A groundbreaking development in the field of neurosurgery has emerged with the creation of a new device based on gallium nitride grown on Qromis’s QST substrate. This innovative device is designed to provide neurosurgeons with critical intraoperative data, ultimately leading to improved decision-making during surgical procedures. The device combines an electrode grid with light-emitting diodes (LEDs) to demonstrate and monitor brain activity in real time, enhancing the safety and precision of surgeries aimed at removing brain defects such as tumors and epileptic tissue.

Engineers and healthcare professionals from Massachusetts General Hospital and the University of California, San Diego, collaborated to design and construct this device. Led by Shadi Dayeh, a professor in the Department of Electrical and Computer Engineering at UC San Diego and the corresponding author of the study, the group's findings appear in the April edition of the Science Translational Medicine Journal.

The newly developed microdisplay addresses the challenge of intraoperative brain mapping in neurosurgery. Current techniques, often involving separate teams and equipment, restrict the real-time visualization of functional brain areas. This often results in the reliance on large resection margins, which may lead to the sacrifice of healthy tissue and compromise patient outcomes. The microdisplay offers enhanced precision, detailed functional mapping, and advanced epilepsy management, bringing significant potential benefits in various brain surgeries.

The innovative microdisplay holds promise for improving patient outcomes in brain surgeries. Its technical advancements, particularly the incorporation of GaN LEDs and PtNRGrid technology, signify a substantial leap in medical technology. By providing a clearer picture of the brain’s function, the microdisplay has the potential to lead to more successful surgeries and improve the quality of life for patients.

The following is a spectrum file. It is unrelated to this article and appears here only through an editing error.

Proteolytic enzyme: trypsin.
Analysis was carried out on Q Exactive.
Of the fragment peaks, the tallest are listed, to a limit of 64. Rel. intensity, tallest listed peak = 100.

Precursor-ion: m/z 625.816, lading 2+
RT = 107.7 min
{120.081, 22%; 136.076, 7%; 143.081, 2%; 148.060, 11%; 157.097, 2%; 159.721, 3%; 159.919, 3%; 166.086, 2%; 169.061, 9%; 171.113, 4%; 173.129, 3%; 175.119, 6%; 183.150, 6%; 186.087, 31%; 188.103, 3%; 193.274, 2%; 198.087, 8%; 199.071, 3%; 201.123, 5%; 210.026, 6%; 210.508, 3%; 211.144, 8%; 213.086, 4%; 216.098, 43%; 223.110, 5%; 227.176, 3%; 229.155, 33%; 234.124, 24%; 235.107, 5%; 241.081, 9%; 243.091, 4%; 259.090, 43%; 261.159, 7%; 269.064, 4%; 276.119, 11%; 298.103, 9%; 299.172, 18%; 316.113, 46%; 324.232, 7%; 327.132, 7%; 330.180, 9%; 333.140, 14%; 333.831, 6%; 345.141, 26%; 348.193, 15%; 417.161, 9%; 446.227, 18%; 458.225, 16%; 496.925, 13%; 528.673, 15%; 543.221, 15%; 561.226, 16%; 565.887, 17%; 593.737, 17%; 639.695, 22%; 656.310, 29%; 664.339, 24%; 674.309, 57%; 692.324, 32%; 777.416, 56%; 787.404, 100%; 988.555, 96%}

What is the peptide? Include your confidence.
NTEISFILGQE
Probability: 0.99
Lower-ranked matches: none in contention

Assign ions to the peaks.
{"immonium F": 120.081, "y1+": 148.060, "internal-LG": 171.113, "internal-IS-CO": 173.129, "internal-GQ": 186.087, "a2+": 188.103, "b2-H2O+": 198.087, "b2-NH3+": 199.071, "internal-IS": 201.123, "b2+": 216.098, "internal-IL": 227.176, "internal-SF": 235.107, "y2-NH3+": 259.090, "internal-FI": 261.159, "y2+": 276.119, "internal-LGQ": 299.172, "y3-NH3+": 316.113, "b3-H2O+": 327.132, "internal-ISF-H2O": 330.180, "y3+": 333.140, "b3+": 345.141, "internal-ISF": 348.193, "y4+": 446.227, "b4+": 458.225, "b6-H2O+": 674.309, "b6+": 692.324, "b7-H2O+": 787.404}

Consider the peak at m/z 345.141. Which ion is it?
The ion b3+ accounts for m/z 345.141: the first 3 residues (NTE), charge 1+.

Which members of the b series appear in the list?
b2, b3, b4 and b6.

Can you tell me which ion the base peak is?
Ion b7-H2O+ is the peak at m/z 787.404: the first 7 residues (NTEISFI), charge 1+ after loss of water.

The microdisplay developed by Dayeh and his team is a result of pioneering work using GaN to create high-efficiency LEDs that remain cool and safe for brain tissue. By growing this material on a flat Qromis substrate, the team was able to embed LEDs into flexible films for a bendable display panel. This combination of innovations offers significant benefits in medical technology. The microdisplays, as thin as tens of microns, capture brain activity at high speeds across numerous channels and visualize it in real time during surgeries. The device, containing up to 2,048 LEDs, includes acquisition electronics and software for analyzing brain activity directly from its surface.

Ongoing research aims to further enhance the microdisplay’s capabilities, such as developing higher-resolution displays, exploring foldable designs, and addressing potential electrical interference between LEDs and recording electrodes. The flexible microdisplay represents a revolutionary tool for brain surgery, with the potential to significantly improve surgical precision and patient outcomes. Further research and development hold promise for even greater advancements in this transformative technology.